Tricia Newbold: 5 Fast Facts You Need to Know


White House staffer Tricia Newbold was interviewed by members of the House Committee on Oversight and Reform last week and what she told lawmakers led to her being identified as a whistleblower in a just-released committee report.

Newbold, 39, came forward, the report reads, at “great personal risk to expose grave and continuing failures of the White House security clearance system, including the security clearance adjudications of senior White House officials.”

She alleges that 25 people in the Trump Administration saw their initial security clearance denials overridden by top White House officials, it was reported and outlined in the April 1 Committee memo.

Among those 25 are two top-level presidential advisers, she said. It’s speculated that those may be Ivanka Trump and Jared Kushner.

The Committee had previously asked a number of times to speak with “officials in the White House Security Office, but the White House sought to block these witnesses from cooperating with the Committee.” Committee members, hoping to protect her, “was forced to schedule her interview on a weekend, without much notice” to members. She spent a full day Saturday with members “until both Democratic and Republican staff exhausted all of their questions.”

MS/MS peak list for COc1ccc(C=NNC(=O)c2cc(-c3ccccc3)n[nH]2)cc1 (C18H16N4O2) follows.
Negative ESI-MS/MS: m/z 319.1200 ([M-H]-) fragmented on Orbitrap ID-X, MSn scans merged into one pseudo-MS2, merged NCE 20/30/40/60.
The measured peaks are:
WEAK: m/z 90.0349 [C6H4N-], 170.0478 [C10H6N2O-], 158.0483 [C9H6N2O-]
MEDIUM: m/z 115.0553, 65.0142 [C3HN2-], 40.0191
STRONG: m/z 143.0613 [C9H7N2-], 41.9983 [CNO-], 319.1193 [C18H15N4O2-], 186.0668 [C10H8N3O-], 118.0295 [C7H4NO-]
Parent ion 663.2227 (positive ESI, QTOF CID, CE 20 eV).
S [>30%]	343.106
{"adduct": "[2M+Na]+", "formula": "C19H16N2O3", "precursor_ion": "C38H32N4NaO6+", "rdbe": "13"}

It’s reported that others have corroborated her account but are “too afraid about the risk to their careers to come forward publicly.”

Here’s what you need to know:

1. The House Committee on Oversight & Reform Released a 10-Page Memo Outlining Newbold’s Claims & GOP Members Shot Back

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The House report reads that Newbold said White House security clearance applications “were not always adjudicated in the best interest of national security.”

Newbold told legislators that “she and other career officials adjudicated denials of applications for multiple security clearances that were later overturned by senior officials in order to grant the employees access to classified information.”

In other words, she was one of the staff to turn down applications only to see those decisions overruled.

She said that she began to keep a list in 2018 of White House staff whose denials were reversed. Her list now numbers 25 and includes, the memo reads, “two current senior White House officials, as well as contractors and individuals throughout different components of the Executive Office of the President.”

Meanwhile, in a breaking development, Committee GOP members say she “provided little direct knowledge …” especially about the high-level staffers whose clearances were changed.

The Republican members of the committee said Democrats have “cherry-picked” her statements and are “misusing to manufacture a misleading narrative that the trump White House is reckless with our national security.”

2. Money & Drug Problems & Criminal Conduct Were Among the Reasons For Security Clearance Denials. Newbold, Who is 4′ 2″ Tall, Says Kline Stored Security Files in Locations She Could Not Reach. Three Times